By Marja Hinfelaar
‘Even if we are not actively negligent, greedy or corrupt, in so far as we turn a blind eye to the manifestation of these ills in our midst, we become a part of the self-defeating mediocrity that has become woven into the fabric of our national character’
(Elias C. Chipimo Jr.)
In recent years, an impressive number of biographical works have appeared on the Zambian market. Though very different from one another, all of these works – written by the likes of John Mwanakatwe, Andrew Sardanis, Simon Zukas, Valentine Musakanya, Robinson Nabulyato, and others – are partly animated by the ambition to provide insights into the origins of the economic and social decline that characterized Zambian history from the early 1970s onwards. The theme of ‘what went wrong with Zambia’ is also taken up by Elias Chipimo Jr. However, unlike the above-mentioned authors, Chipimo has an open political agenda. For in Unequal to the Task? the discussion of the country’s (and the author’s own) troubled past serves as a prelude to – and justification for – the launch of a new political party, the evocatively named National Restoration Party.
As he explains in the book, Chipimo’s literary and political engagement was sparked by life-changing, dramatic personal circumstances. In particular, it was the author’s mother’s death and the hospitalization of his father in the UTH following a car accident near Mpika in 2008 that brought home to him the realization that ‘we have accepted abnormal things as being normal until finally, mediocrity and neglect have become widely and comprehensively accepted, whilst corruption and greed have been endorsed as the basis on which we should conduct our public and private lives.’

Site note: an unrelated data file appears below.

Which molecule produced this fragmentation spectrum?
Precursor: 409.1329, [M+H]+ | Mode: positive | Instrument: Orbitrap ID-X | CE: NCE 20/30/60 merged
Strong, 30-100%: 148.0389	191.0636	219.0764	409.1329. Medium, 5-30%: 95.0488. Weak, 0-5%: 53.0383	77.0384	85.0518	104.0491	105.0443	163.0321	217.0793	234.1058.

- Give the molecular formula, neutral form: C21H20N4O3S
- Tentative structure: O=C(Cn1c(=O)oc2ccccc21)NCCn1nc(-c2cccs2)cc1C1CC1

Born in September 1965, Elias, the third boy in a family of seven, grew up in Lusaka, but also lived in the United Kingdom, where his father served as a diplomat in the late 1960s. Of particular interest to historians of post-colonial Zambia will be Chipimo’s account of his father’s confrontation with the leadership of UNIP in 1980. Kaunda’s furious reaction to the criticisms implicit in Chipimo Sr.’s speech to the Law Association of Zambia had a lasting impact on the family’s standing and fortunes. Indeed, ‘falling out of favour with a head of state in a nation where political leaders are central to many careers can generate an incredible sense of loneliness and despondency.’ While admiring early nationalist leaders for what he describes as their commitment and sacrifice – an attribute that forms part of the moral and political ‘restoration’ that he advocates – Chipimo is no apologist for UNIP. On the contrary, he presents the introduction of the One Party state in 1972-73 as coinciding with the end of ‘independent’ thinking and the beginning of a culture of loyalty politics.